Is three too young for a psy­cho­log­i­cal as­sess­ment?

Irish Independent - Health & Living - - PARENTING -

MY three-yearold daugh­ter was di­ag­nosed with a global de­vel­op­men­tal de­lay when she was about one. We have gone pri­vately for early in­ter­ven­tion for oc­cu­pa­tional ther­apy, speech and phys­io­ther­apy.

YOU have a num­ber of ques­tions ex­er­cis­ing your mind with re­gard to psy­cho­log­i­cal as­sess­ment. I can only imag­ine the ex­tra chal­lenges you face in bring­ing up your daugh­ter, given the de­vel­op­men­tal de­lays that have al­ready been iden­ti­fied. You have trav­elled a hard road, hav­ing to en­gage with dif­fer­ent pro­fes­sion­als in or­der to try to give her the best help in these early years.

I won­der how her “global de­vel­op­men­tal de­lay” was first di­ag­nosed? I’d guess that some dif­fi­cul­ties were no­ticed ei­ther by you, or by your PHN, at her sched­uled de­vel­op­men­tal checks. Most ar­eas in the coun­try have early in­ter­ven­tion teams (EIT), which com­prise most of the pro­fes­sion­als — oc­cu­pa­tional ther­a­pist (OT), phys­io­ther­a­pist, speech and lan­guage ther­a­pist (SLT) and psy­chol­o­gist.

Hav­ing a team ap­proach to as­sess­ment and in­ter­ven­tion with chil­dren of­ten of­fers the most com­pre­hen­sive ser­vice to chil­dren and fam­i­lies. It can be re­ally help­ful when the dif­fer­ent spe­cial­ists can eas­ily meet to talk

The speech ther­a­pist is rec­om­mend­ing I get a psy­cho­log­i­cal as­sess­ment for my daugh­ter. Since my daugh­ter has a de­lay, is she too young for an as­sess­ment and will she just fail it? If we go ahead, I want to make sure the as­sess­ment is done prop­erly to give us a cor­rect as­sess­ment — so how do I choose a psy­chol­o­gist? and dis­cuss chil­dren and their needs, and it usu­ally leads to the most ac­cu­rate di­ag­noses be­ing made.

For that rea­son, I’d sug­gest that in ad­di­tion to any pri­vate ser­vices you choose to en­gage for your daugh­ter, that you also ei­ther en­gage for the first time, or reen­gage with your lo­cal EIT. At the very least, you may get the an­swer to your fi­nal ques­tion, as that team should have a psy­chol­o­gist on board and that per­son will be ex­pert in as­sess­ing the needs of young chil­dren.

Even if you choose not to go back to your EIT, you can still ask them, or the other pro­fes­sion­als in pri­vate prac­tice that you have met, who they would rec­om­mend to carry out a psy­cho­log­i­cal as­sess­ment of your daugh­ter. As this sug­gests, I do think that you should take the guid­ance of the SLT and pur­sue an as­sess­ment.

Your daugh­ter is not too young for for­mal psy­cho­log­i­cal as­sess­ment. The kinds of tests that are used at her age are de­signed to show what a child is able to do, rather than to set them up to fail. The psy­cho­me­t­ric tests use ma­te­ri­als that are de­signed to in­ter­est and en­gage young chil­dren. They are quite short tests (tak­ing about 45 min­utes to an hour in to­tal to do) and they mea­sure a range of ver­bal and non­ver­bal skills, as well as giv­ing an in­di­ca­tion of short-term mem­ory abil­ity.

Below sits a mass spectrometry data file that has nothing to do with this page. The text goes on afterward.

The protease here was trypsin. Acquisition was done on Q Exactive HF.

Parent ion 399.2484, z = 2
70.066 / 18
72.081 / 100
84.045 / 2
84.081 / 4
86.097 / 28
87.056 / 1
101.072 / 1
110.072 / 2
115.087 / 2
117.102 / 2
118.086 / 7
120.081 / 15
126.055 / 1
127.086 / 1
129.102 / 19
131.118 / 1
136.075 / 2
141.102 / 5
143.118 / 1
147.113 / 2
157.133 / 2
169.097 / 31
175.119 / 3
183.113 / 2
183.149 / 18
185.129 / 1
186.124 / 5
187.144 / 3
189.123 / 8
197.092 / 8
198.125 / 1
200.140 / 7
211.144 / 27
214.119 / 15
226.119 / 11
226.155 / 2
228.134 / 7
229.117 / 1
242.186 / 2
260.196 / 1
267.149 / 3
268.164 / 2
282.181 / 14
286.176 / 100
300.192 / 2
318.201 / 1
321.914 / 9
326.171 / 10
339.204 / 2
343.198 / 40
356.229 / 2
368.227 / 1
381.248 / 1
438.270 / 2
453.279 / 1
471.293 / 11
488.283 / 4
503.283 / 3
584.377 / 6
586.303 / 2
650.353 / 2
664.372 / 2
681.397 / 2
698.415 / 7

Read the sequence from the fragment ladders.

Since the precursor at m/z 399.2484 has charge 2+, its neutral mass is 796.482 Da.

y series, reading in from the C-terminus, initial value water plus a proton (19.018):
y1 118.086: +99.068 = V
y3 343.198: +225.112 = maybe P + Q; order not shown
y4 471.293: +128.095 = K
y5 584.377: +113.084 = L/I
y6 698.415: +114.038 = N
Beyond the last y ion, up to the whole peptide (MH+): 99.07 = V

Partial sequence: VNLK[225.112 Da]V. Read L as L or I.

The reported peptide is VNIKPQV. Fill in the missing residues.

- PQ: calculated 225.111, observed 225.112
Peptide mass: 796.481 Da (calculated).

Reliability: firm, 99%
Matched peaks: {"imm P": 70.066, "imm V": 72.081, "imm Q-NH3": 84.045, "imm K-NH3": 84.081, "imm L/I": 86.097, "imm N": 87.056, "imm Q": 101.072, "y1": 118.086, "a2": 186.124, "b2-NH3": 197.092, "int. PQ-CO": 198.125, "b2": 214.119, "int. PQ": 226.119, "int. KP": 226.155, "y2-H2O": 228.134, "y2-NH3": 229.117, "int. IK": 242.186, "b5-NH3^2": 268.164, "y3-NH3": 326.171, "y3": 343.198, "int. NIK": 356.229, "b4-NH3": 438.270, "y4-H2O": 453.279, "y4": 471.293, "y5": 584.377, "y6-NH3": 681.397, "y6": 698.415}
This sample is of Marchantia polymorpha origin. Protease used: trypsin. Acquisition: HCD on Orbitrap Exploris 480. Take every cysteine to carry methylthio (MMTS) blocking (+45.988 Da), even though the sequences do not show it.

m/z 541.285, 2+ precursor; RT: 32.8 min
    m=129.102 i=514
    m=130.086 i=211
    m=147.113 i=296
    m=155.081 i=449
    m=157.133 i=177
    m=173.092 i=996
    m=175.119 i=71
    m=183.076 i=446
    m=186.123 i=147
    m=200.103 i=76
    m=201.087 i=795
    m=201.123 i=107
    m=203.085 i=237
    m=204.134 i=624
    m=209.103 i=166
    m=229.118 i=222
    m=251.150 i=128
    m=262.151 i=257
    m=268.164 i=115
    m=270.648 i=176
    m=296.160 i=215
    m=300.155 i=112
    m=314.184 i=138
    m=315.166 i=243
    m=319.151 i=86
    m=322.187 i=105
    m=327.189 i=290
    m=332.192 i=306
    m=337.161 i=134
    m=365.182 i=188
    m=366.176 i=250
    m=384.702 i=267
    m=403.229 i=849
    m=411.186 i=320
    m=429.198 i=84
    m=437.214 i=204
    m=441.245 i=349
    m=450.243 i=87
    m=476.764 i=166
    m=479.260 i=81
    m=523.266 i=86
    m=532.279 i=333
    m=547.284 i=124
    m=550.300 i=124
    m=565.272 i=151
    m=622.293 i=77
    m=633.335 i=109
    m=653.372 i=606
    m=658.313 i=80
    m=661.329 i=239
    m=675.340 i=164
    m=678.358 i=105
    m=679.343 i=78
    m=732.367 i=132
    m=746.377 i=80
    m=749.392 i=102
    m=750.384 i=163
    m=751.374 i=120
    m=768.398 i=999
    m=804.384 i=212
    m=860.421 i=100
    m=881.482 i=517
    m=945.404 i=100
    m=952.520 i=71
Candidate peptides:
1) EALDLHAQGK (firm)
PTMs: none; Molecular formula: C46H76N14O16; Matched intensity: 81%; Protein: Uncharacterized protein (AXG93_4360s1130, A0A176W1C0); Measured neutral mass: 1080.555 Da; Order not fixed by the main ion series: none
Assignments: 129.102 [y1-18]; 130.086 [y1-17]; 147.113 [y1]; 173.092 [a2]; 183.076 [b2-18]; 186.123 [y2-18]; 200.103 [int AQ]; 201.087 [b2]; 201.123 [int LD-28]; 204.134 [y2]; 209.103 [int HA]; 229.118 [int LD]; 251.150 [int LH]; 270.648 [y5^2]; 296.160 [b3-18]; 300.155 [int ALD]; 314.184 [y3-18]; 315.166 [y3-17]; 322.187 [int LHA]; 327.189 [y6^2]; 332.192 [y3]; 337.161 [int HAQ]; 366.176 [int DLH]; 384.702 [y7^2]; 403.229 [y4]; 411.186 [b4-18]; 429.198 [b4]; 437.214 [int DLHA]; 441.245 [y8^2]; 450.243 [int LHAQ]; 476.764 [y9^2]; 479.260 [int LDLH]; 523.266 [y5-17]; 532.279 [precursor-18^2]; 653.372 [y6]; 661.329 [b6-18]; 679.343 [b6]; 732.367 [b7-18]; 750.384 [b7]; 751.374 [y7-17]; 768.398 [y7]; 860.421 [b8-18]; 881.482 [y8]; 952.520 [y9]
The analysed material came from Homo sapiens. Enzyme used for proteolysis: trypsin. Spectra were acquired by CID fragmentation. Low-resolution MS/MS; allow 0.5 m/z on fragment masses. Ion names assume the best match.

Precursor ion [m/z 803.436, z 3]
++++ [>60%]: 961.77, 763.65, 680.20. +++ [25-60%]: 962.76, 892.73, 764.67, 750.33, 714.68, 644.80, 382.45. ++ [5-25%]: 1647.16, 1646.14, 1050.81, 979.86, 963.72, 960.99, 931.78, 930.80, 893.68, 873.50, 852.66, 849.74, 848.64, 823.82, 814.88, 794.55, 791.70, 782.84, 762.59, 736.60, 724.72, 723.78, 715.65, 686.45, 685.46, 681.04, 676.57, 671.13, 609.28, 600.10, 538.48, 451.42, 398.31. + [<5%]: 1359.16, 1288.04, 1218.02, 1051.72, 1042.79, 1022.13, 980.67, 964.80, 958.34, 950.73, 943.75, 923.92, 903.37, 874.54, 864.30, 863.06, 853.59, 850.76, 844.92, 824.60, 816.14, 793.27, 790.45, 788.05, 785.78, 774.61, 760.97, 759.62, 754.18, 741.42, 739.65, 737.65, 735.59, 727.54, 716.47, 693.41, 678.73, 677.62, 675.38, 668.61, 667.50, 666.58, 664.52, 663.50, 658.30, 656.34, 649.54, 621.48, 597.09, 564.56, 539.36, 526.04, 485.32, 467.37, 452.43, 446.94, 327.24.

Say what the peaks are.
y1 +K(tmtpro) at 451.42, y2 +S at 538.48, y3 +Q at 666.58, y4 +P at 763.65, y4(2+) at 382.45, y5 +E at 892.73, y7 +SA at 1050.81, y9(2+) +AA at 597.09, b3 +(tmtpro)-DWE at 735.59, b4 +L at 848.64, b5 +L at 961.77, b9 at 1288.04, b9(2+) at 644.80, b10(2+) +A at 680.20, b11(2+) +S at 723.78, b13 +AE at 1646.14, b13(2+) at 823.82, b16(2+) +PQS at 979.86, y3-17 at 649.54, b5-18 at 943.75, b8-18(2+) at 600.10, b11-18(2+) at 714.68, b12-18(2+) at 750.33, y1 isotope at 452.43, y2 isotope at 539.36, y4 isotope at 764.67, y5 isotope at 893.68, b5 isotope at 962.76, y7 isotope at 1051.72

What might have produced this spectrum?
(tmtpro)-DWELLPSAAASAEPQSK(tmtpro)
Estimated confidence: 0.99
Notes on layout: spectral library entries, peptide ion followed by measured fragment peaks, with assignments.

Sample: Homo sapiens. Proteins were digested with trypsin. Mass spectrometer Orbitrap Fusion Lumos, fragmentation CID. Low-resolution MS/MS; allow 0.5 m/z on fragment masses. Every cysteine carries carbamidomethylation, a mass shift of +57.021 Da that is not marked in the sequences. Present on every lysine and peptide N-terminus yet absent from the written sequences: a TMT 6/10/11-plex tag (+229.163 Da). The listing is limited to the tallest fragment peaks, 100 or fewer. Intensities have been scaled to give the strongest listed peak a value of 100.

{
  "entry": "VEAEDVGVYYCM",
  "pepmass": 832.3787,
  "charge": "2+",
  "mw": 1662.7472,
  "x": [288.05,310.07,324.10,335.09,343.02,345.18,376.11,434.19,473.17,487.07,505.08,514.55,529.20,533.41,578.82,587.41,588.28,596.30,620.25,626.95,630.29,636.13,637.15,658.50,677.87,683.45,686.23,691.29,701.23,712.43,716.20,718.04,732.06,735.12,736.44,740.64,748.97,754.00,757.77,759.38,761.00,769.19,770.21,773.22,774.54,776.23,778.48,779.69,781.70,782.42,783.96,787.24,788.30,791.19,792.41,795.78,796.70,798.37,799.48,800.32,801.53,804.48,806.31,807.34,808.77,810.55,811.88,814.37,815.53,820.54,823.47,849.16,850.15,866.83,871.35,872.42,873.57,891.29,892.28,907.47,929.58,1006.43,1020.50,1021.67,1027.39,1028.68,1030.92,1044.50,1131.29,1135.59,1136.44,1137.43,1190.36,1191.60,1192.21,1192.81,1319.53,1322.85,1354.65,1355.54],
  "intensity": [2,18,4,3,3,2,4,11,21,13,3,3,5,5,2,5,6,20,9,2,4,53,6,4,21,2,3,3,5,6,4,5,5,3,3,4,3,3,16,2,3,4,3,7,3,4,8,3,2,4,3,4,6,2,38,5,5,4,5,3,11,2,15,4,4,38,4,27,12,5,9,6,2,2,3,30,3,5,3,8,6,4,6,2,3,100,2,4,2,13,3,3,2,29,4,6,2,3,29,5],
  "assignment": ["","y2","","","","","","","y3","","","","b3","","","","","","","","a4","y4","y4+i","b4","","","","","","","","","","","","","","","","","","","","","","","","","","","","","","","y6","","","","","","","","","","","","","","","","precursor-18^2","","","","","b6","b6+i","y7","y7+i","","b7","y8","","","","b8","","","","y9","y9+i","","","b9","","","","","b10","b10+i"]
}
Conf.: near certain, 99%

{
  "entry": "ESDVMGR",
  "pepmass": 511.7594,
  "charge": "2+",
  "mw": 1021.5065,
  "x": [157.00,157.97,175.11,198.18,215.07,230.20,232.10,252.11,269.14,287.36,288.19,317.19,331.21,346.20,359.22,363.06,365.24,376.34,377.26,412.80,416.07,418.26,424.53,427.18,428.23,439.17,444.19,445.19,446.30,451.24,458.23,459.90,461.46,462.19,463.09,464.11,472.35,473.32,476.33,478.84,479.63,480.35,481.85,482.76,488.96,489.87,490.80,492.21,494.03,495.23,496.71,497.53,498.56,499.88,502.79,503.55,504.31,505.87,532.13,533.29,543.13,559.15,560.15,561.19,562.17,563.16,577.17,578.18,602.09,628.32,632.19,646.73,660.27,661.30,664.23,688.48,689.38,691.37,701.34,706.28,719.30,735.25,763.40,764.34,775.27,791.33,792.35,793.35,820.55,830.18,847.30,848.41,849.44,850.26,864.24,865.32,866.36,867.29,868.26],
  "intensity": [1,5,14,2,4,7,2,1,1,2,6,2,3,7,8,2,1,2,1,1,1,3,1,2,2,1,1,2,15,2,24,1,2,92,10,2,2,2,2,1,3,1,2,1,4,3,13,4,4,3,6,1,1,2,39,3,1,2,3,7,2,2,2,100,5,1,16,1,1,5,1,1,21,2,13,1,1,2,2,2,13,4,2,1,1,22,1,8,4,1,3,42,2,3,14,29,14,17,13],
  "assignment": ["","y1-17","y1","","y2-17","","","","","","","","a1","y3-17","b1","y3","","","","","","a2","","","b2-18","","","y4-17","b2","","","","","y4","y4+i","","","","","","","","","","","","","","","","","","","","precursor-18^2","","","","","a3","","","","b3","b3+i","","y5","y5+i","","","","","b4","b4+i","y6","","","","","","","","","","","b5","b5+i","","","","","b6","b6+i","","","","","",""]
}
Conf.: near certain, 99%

Given that your daugh­ter has a sig­nif­i­cant speech de­lay, the psy­chol­o­gist may choose to use other tests that don’t rely on many ver­bal in­struc­tions, or may only choose to ad­min­is­ter the non-ver­bal, or vi­suo-spa­tial el­e­ments of the tests. These kinds of as­sess­ments are de­signed to be able to be car­ried out with chil­dren who have a range of de­vel­op­men­tal is­sues. Ob­ser­va­tions from you, her preschool teach­ers and oth­ers that know her may also be in­cluded to get a full pic­ture of her.

Some of the ar­eas that a psy­chol­o­gist may be as­sess­ing will cross over with ar­eas that an OT or SLT may also have as­sessed. This shouldn’t con­tra­dict any in­for­ma­tion al­ready gath­ered, but rather just add to the in­for­ma­tion about your daugh­ter that is avail­able. The goal of hav­ing this ex­tra in­for­ma­tion is that it can as­sist you and oth­ers in help­ing your daugh­ter.

As­sess­ments also need to be con­sid­ered a snapshot in time. They help to give us a pic­ture of what a child is able for at a par­tic­u­lar stage in their lives.

That is why re­assess­ment at some fu­ture point is also im­por­tant as we can then see in what ar­eas they may have im­proved and where a child still may need sig­nif­i­cant sup­port.

Newspapers in English

Newspapers from Ireland

© PressReader. All rights reserved.